Joe Ransom (Nicolas Cage) runs an illegal tree-poisoning operation for a company that plans to fill the land with healthier, more profitable saplings. Most of his employees are bottom-of-the-working-class, but one is Gary Jones (Tye Sheridan), the 15-year-old son of the abusive, alcoholic Wade (Gary Poulter). Joe, an ex-con who medicates his hard life and bad dreams with booze, cigarettes and whores, is an essentially moral person: a pillar of his community, respected by the shopkeepers and indulged by the local sheriff. When he becomes the father figure Gary never had, Wade takes savage objection.
Oh, the twisted roads that Cage and director David Gordon Green took to get to Joe. Green, a graduate of the North Carolina School of the Arts, made the tender, acute pre-teen drama George Washington when he was 24 and carved an artful indie niche with All the Right Girls, Undertow and Snow Angels. He then joined his former UNCSA classmate Danny McBride for a spell of gross-out Hollywood comedy, directing McBride in Pineapple Express, Your Highness and the HBO series Eastbound and Down. Now he's returned to grim, sensitive indieland with this adaptation, written by Gary Hawkins, of Larry Brown's 1991 novel by the same name.
(READ: Richard Corliss’s review of David Gordon Green’s George Washington)
Cage's trip from indie to mainstream and back again is better known — we might say notorious. After three early movies (Rumble Fish, The Cotton Club, Peggy Sue Got Married) for his uncle Francis Ford Coppola, he brought his mopey, explosive verve to such sweet eccentricities as the Coen brothers' Raising Arizona and David Lynch's Wild at Heart. His work as a suicidal alcoholic in Leaving Las Vegas earned him an Oscar in 1996, and the same year he found a parallel career as a action star in Jerry Bruckheimer's The Rock.
Since then Cage has alternated Bruckheimer blockbusters (Con Air, Gone in Sixty Seconds, the National Treasure tandem, The Sorcerer's Apprentice) with more urgent work in small films like Kick-Ass and Werner Herzog's Bad Lieutenant remake. At 50, he's still got the weirdest and most watchable acting style of any star whose movies have grossed nearly $5 billion worldwide. “I don’t believe in the term ‘over the top,’” Cage told Lee Cowan in a CBS News Sunday Morning profile this week. “I believe in the term ‘outside of the box.’ Let’s take chances, let’s keep trying new things, and that’s how you reinvent yourself. And that’s how you stay fresh.”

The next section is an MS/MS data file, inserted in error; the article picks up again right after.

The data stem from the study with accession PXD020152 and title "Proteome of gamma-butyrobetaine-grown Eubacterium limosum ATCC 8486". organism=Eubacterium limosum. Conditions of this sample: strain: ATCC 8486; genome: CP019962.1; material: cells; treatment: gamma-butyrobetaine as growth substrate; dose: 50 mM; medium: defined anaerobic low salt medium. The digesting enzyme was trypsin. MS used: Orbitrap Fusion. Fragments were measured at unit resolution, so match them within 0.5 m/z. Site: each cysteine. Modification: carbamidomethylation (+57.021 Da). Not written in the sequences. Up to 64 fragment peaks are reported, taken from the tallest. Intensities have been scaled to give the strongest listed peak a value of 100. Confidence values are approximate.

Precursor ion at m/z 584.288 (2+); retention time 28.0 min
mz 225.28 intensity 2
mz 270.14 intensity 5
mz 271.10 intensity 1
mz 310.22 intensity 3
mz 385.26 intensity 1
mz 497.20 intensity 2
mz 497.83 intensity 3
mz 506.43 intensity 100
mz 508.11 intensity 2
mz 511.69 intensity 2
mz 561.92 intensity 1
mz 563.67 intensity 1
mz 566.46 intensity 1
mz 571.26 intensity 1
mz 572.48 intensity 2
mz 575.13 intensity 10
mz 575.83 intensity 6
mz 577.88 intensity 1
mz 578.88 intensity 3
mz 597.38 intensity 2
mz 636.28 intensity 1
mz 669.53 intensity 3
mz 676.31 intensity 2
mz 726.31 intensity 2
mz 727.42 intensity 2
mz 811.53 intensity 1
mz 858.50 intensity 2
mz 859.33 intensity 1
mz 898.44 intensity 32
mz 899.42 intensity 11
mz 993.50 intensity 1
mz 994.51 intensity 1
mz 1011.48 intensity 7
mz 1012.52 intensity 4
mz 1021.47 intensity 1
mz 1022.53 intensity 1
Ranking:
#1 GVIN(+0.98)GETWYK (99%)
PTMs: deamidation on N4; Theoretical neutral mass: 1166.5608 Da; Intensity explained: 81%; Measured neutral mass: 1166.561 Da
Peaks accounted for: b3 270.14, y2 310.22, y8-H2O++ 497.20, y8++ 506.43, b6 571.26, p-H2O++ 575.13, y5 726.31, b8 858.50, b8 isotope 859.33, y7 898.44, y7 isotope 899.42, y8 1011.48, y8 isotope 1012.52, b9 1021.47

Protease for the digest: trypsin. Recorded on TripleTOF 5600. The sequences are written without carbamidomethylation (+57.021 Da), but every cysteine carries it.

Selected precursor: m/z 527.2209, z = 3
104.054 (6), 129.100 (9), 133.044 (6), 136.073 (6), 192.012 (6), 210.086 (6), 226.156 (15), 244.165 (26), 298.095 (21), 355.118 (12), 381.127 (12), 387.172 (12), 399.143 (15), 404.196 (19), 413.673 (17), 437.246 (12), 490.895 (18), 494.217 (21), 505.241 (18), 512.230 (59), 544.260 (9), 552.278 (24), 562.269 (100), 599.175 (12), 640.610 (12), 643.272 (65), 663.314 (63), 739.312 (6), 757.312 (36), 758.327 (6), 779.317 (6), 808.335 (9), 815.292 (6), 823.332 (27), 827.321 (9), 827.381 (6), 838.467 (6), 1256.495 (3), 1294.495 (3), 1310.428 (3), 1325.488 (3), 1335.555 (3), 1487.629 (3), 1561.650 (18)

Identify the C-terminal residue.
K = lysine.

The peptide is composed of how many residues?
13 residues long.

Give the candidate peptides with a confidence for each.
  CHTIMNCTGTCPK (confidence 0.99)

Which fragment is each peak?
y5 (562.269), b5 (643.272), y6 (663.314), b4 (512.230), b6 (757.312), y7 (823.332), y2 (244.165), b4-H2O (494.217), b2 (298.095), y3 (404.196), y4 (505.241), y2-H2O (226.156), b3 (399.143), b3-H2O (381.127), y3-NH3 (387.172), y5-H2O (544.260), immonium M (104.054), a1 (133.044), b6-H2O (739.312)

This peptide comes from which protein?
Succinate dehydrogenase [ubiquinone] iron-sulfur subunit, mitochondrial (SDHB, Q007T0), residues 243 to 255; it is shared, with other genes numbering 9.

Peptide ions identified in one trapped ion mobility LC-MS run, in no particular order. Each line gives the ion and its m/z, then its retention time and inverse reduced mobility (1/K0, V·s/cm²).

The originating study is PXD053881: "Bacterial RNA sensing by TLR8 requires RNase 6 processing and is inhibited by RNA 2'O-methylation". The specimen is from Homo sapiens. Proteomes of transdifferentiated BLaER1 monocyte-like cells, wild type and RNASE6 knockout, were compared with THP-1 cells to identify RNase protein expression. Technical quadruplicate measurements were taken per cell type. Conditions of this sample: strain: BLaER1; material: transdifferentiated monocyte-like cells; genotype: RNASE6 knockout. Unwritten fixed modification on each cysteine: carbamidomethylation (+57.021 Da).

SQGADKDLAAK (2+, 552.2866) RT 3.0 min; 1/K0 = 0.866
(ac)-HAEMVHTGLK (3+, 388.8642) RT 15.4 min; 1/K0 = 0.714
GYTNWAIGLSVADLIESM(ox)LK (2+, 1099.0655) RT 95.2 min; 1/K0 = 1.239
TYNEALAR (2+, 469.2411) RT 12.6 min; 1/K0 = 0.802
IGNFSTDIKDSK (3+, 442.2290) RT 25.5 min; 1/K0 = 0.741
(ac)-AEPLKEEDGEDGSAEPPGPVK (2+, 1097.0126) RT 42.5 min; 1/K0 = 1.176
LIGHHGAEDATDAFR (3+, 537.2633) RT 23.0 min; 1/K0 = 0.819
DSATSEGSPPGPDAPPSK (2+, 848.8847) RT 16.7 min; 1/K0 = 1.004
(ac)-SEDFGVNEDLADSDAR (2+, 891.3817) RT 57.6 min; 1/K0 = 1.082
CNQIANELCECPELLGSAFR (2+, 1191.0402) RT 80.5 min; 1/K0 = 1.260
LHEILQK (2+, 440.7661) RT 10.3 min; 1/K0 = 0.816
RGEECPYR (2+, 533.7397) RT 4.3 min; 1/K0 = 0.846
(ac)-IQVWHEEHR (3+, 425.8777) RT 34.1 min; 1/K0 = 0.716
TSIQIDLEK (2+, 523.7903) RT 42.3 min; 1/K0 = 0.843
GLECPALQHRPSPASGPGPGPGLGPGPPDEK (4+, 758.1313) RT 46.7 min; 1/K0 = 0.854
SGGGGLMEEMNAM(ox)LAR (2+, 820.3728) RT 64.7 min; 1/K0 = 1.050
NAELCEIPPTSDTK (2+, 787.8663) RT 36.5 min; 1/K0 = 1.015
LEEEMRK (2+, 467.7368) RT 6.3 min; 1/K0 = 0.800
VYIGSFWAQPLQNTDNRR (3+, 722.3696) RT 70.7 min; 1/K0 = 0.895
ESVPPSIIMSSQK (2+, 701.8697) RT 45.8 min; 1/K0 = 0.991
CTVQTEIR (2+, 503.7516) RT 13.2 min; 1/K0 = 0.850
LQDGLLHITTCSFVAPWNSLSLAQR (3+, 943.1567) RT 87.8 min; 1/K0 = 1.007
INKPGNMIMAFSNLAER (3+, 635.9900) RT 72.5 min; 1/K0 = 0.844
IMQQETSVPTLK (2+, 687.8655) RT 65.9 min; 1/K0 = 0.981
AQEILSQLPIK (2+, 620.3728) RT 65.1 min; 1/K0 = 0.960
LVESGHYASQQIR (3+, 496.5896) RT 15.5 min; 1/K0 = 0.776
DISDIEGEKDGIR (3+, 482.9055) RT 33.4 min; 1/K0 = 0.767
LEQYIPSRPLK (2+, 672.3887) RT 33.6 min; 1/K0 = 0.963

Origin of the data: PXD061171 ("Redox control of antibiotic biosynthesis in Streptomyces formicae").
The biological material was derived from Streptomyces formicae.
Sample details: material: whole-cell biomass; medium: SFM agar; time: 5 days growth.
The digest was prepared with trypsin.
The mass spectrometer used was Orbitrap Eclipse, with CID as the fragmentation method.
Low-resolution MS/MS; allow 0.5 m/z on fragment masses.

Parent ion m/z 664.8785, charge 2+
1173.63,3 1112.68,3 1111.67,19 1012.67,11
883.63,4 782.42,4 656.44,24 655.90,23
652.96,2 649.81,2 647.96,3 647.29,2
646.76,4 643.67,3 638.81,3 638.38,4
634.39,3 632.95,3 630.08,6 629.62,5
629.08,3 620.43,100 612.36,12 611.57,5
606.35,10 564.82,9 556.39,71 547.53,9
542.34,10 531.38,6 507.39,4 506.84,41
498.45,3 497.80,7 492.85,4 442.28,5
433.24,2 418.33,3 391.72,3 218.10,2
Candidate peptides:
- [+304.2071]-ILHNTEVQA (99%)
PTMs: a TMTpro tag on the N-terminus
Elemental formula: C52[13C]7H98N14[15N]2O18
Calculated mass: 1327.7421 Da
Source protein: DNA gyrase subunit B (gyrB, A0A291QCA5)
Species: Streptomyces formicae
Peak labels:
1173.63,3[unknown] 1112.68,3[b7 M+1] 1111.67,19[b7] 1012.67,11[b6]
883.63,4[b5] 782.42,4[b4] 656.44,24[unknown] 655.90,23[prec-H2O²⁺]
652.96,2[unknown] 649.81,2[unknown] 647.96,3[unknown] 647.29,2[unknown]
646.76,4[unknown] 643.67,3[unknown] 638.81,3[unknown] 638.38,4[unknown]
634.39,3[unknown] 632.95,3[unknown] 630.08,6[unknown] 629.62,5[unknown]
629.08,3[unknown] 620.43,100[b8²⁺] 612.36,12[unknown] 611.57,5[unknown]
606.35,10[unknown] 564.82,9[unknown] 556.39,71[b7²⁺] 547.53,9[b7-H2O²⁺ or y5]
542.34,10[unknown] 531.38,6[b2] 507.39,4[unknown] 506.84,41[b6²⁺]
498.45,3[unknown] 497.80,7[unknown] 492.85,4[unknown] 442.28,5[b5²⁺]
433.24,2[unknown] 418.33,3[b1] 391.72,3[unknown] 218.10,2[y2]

He also needs a sympathetic milieu, director and character, and found all of them here. His Joe motors and flails through a part of America that never emerged from the recent recession — or maybe from the Great Depression. Everyone is exhausted from brutal work or from trying to find it. In the first bloom of morning, they trudge as if they've been up all night with a sick relative. And for some, weariness has festered into malice. Gary's dad Wade, who calls himself G-Dawg, is a wily, vengeful coot with a gift for bringing tragedy to a sad town.
Shooting near Austin, Texas, Green cast non-actors in most of the supporting roles. Poulter, who lends Wade a surly charisma, was a homeless man who died not long after his one movie. By that standard, the young Sheridan is an old pro: three movies by his 17th birthday. He had similar roles as Brad Pitt’s middle son in The Tree of Life and Matthew McConaughey’s adoring avatar in Mud. A gifted, unaffected performer, he’s always playing decent kids who try to connect with men undeserving of being his dad.
(READ: Mary Corliss's review of Mud)
But the movie belongs to Cage, in a performance that recalls why he is fitfully acknowledged as one of cinema’s most powerful and subtle actors. His eyes reflect the haunt of past crimes in Joe; his torso — large, muscular, tattooed and somehow spent — shows the wear of life on a complicated soul. Like Green, Cage has gone outside the box and back to basics, for a well-drawn character study that, like Joe’s bad dreams, is memorable and haunting.